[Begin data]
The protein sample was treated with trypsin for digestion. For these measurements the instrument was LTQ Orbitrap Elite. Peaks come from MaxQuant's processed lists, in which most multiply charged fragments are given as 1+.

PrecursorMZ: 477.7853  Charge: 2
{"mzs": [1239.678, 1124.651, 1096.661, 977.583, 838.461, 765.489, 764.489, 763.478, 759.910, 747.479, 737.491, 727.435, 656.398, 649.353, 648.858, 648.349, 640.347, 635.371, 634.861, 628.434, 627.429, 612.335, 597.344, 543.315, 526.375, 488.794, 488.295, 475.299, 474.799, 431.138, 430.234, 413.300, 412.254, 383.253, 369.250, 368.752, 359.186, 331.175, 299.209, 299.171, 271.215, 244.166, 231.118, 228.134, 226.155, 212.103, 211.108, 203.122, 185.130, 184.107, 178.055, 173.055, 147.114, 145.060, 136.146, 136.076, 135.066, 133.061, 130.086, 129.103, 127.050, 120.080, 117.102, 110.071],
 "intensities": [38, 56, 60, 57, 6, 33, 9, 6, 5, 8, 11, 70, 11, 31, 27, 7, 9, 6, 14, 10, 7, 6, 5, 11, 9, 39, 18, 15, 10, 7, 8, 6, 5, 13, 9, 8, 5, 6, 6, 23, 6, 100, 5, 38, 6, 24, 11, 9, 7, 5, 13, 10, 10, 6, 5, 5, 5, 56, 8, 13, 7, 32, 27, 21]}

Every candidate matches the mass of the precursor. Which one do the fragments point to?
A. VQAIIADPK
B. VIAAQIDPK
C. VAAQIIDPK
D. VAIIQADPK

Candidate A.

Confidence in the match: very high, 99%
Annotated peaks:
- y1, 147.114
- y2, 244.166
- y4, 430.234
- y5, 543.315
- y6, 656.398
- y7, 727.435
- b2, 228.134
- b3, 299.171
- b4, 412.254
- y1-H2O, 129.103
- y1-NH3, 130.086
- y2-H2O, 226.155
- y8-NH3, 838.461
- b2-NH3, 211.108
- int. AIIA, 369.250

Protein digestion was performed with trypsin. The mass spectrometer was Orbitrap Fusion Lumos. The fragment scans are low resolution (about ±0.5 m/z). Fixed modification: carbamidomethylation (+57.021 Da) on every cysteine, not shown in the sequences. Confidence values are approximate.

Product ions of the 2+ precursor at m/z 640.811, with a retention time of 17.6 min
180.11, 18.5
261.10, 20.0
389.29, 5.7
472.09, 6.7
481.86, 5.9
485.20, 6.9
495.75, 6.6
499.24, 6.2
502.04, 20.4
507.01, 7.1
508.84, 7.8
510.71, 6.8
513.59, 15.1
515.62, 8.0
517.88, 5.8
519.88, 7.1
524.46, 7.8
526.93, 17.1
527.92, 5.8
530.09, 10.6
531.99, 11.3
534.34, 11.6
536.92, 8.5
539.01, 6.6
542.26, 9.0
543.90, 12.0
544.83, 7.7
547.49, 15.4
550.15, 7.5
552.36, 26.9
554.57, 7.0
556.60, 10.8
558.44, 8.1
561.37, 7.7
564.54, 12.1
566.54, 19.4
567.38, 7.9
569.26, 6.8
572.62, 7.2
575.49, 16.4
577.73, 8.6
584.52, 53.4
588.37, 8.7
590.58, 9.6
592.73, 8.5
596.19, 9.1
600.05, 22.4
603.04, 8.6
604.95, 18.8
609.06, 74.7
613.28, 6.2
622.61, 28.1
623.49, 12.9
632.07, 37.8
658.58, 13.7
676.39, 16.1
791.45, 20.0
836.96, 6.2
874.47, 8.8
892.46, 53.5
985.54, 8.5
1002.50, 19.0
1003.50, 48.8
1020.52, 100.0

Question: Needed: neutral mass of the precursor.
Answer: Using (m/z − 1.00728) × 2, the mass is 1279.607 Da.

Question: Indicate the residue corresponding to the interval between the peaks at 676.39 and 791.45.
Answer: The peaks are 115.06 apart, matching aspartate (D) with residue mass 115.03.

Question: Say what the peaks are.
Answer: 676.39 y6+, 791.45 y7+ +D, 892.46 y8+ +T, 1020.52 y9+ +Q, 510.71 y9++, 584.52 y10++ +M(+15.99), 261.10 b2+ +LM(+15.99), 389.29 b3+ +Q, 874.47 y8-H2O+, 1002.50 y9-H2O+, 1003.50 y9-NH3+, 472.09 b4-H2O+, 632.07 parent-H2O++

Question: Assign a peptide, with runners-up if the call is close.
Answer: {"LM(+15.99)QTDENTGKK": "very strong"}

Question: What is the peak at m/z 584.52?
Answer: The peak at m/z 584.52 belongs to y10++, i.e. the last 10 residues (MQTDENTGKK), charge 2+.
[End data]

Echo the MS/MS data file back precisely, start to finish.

The protein sample was treated with trypsin for digestion. For these measurements the instrument was LTQ Orbitrap Elite. Peaks come from MaxQuant's processed lists, in which most multiply charged fragments are given as 1+.

PrecursorMZ: 477.7853  Charge: 2
{"mzs": [1239.678, 1124.651, 1096.661, 977.583, 838.461, 765.489, 764.489, 763.478, 759.910, 747.479, 737.491, 727.435, 656.398, 649.353, 648.858, 648.349, 640.347, 635.371, 634.861, 628.434, 627.429, 612.335, 597.344, 543.315, 526.375, 488.794, 488.295, 475.299, 474.799, 431.138, 430.234, 413.300, 412.254, 383.253, 369.250, 368.752, 359.186, 331.175, 299.209, 299.171, 271.215, 244.166, 231.118, 228.134, 226.155, 212.103, 211.108, 203.122, 185.130, 184.107, 178.055, 173.055, 147.114, 145.060, 136.146, 136.076, 135.066, 133.061, 130.086, 129.103, 127.050, 120.080, 117.102, 110.071],
 "intensities": [38, 56, 60, 57, 6, 33, 9, 6, 5, 8, 11, 70, 11, 31, 27, 7, 9, 6, 14, 10, 7, 6, 5, 11, 9, 39, 18, 15, 10, 7, 8, 6, 5, 13, 9, 8, 5, 6, 6, 23, 6, 100, 5, 38, 6, 24, 11, 9, 7, 5, 13, 10, 10, 6, 5, 5, 5, 56, 8, 13, 7, 32, 27, 21]}

Every candidate matches the mass of the precursor. Which one do the fragments point to?
A. VQAIIADPK
B. VIAAQIDPK
C. VAAQIIDPK
D. VAIIQADPK

Candidate A.

Confidence in the match: very high, 99%
Annotated peaks:
- y1, 147.114
- y2, 244.166
- y4, 430.234
- y5, 543.315
- y6, 656.398
- y7, 727.435
- b2, 228.134
- b3, 299.171
- b4, 412.254
- y1-H2O, 129.103
- y1-NH3, 130.086
- y2-H2O, 226.155
- y8-NH3, 838.461
- b2-NH3, 211.108
- int. AIIA, 369.250

Protein digestion was performed with trypsin. The mass spectrometer was Orbitrap Fusion Lumos. The fragment scans are low resolution (about ±0.5 m/z). Fixed modification: carbamidomethylation (+57.021 Da) on every cysteine, not shown in the sequences. Confidence values are approximate.

Product ions of the 2+ precursor at m/z 640.811, with a retention time of 17.6 min
180.11, 18.5
261.10, 20.0
389.29, 5.7
472.09, 6.7
481.86, 5.9
485.20, 6.9
495.75, 6.6
499.24, 6.2
502.04, 20.4
507.01, 7.1
508.84, 7.8
510.71, 6.8
513.59, 15.1
515.62, 8.0
517.88, 5.8
519.88, 7.1
524.46, 7.8
526.93, 17.1
527.92, 5.8
530.09, 10.6
531.99, 11.3
534.34, 11.6
536.92, 8.5
539.01, 6.6
542.26, 9.0
543.90, 12.0
544.83, 7.7
547.49, 15.4
550.15, 7.5
552.36, 26.9
554.57, 7.0
556.60, 10.8
558.44, 8.1
561.37, 7.7
564.54, 12.1
566.54, 19.4
567.38, 7.9
569.26, 6.8
572.62, 7.2
575.49, 16.4
577.73, 8.6
584.52, 53.4
588.37, 8.7
590.58, 9.6
592.73, 8.5
596.19, 9.1
600.05, 22.4
603.04, 8.6
604.95, 18.8
609.06, 74.7
613.28, 6.2
622.61, 28.1
623.49, 12.9
632.07, 37.8
658.58, 13.7
676.39, 16.1
791.45, 20.0
836.96, 6.2
874.47, 8.8
892.46, 53.5
985.54, 8.5
1002.50, 19.0
1003.50, 48.8
1020.52, 100.0

Question: Needed: neutral mass of the precursor.
Answer: Using (m/z − 1.00728) × 2, the mass is 1279.607 Da.

Question: Indicate the residue corresponding to the interval between the peaks at 676.39 and 791.45.
Answer: The peaks are 115.06 apart, matching aspartate (D) with residue mass 115.03.

Question: Say what the peaks are.
Answer: 676.39 y6+, 791.45 y7+ +D, 892.46 y8+ +T, 1020.52 y9+ +Q, 510.71 y9++, 584.52 y10++ +M(+15.99), 261.10 b2+ +LM(+15.99), 389.29 b3+ +Q, 874.47 y8-H2O+, 1002.50 y9-H2O+, 1003.50 y9-NH3+, 472.09 b4-H2O+, 632.07 parent-H2O++

Question: Assign a peptide, with runners-up if the call is close.
Answer: {"LM(+15.99)QTDENTGKK": "very strong"}

Question: What is the peak at m/z 584.52?
Answer: The peak at m/z 584.52 belongs to y10++, i.e. the last 10 residues (MQTDENTGKK), charge 2+.